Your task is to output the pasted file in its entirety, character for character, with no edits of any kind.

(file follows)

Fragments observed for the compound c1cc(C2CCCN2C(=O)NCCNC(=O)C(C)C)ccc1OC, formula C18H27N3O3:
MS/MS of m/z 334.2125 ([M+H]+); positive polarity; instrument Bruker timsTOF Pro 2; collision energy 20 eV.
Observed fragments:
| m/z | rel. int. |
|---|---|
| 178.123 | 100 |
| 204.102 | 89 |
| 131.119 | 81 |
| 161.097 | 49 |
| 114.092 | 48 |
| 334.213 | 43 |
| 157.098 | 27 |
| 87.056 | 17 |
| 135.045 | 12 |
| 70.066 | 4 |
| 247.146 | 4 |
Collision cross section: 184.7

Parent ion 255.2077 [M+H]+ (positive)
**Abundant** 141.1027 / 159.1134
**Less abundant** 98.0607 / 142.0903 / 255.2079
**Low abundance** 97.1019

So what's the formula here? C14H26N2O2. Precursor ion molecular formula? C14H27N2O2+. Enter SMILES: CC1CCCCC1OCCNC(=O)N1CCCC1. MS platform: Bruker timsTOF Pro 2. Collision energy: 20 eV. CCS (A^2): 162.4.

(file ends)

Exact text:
Fragments observed for the compound c1cc(C2CCCN2C(=O)NCCNC(=O)C(C)C)ccc1OC, formula C18H27N3O3:
MS/MS of m/z 334.2125 ([M+H]+); positive polarity; instrument Bruker timsTOF Pro 2; collision energy 20 eV.
Observed fragments:
| m/z | rel. int. |
|---|---|
| 178.123 | 100 |
| 204.102 | 89 |
| 131.119 | 81 |
| 161.097 | 49 |
| 114.092 | 48 |
| 334.213 | 43 |
| 157.098 | 27 |
| 87.056 | 17 |
| 135.045 | 12 |
| 70.066 | 4 |
| 247.146 | 4 |
Collision cross section: 184.7

Parent ion 255.2077 [M+H]+ (positive)
**Abundant** 141.1027 / 159.1134
**Less abundant** 98.0607 / 142.0903 / 255.2079
**Low abundance** 97.1019

So what's the formula here? C14H26N2O2. Precursor ion molecular formula? C14H27N2O2+. Enter SMILES: CC1CCCCC1OCCNC(=O)N1CCCC1. MS platform: Bruker timsTOF Pro 2. Collision energy: 20 eV. CCS (A^2): 162.4.